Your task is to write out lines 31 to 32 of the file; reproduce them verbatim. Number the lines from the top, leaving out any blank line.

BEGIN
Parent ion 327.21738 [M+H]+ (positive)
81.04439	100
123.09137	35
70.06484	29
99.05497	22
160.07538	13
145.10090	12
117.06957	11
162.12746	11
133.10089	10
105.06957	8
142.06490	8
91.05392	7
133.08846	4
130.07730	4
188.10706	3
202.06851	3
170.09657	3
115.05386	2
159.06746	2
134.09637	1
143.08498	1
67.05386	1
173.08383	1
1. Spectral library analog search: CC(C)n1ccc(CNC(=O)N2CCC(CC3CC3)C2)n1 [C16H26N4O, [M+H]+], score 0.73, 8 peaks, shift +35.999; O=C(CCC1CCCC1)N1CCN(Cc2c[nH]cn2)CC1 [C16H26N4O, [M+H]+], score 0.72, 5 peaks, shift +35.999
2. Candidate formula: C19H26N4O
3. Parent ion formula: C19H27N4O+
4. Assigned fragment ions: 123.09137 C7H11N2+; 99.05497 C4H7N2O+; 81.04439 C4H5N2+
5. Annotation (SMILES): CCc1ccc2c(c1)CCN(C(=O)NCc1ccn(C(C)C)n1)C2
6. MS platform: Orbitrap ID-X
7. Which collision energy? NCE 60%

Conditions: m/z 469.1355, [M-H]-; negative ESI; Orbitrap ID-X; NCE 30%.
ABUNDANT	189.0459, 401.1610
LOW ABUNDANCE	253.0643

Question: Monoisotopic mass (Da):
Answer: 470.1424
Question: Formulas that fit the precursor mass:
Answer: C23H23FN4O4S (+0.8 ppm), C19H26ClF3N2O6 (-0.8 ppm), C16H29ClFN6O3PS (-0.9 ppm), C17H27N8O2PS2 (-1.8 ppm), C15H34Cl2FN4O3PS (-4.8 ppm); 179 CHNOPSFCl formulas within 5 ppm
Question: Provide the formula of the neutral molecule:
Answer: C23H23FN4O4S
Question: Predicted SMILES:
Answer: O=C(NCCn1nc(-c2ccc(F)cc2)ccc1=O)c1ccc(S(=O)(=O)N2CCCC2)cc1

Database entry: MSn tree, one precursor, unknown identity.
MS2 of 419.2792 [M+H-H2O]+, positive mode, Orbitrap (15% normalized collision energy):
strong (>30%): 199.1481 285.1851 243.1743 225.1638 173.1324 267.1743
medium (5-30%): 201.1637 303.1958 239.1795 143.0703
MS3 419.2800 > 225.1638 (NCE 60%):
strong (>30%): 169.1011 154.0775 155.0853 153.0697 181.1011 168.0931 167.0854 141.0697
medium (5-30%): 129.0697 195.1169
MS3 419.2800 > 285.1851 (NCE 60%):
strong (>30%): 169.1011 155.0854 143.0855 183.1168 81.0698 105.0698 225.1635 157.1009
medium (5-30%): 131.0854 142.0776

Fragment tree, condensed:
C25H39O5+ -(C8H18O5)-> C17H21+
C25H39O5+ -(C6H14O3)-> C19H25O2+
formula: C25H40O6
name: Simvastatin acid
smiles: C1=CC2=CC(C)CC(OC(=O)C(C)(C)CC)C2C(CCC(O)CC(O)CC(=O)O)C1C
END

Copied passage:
7. Which collision energy? NCE 60%

Conditions: m/z 469.1355, [M-H]-; negative ESI; Orbitrap ID-X; NCE 30%.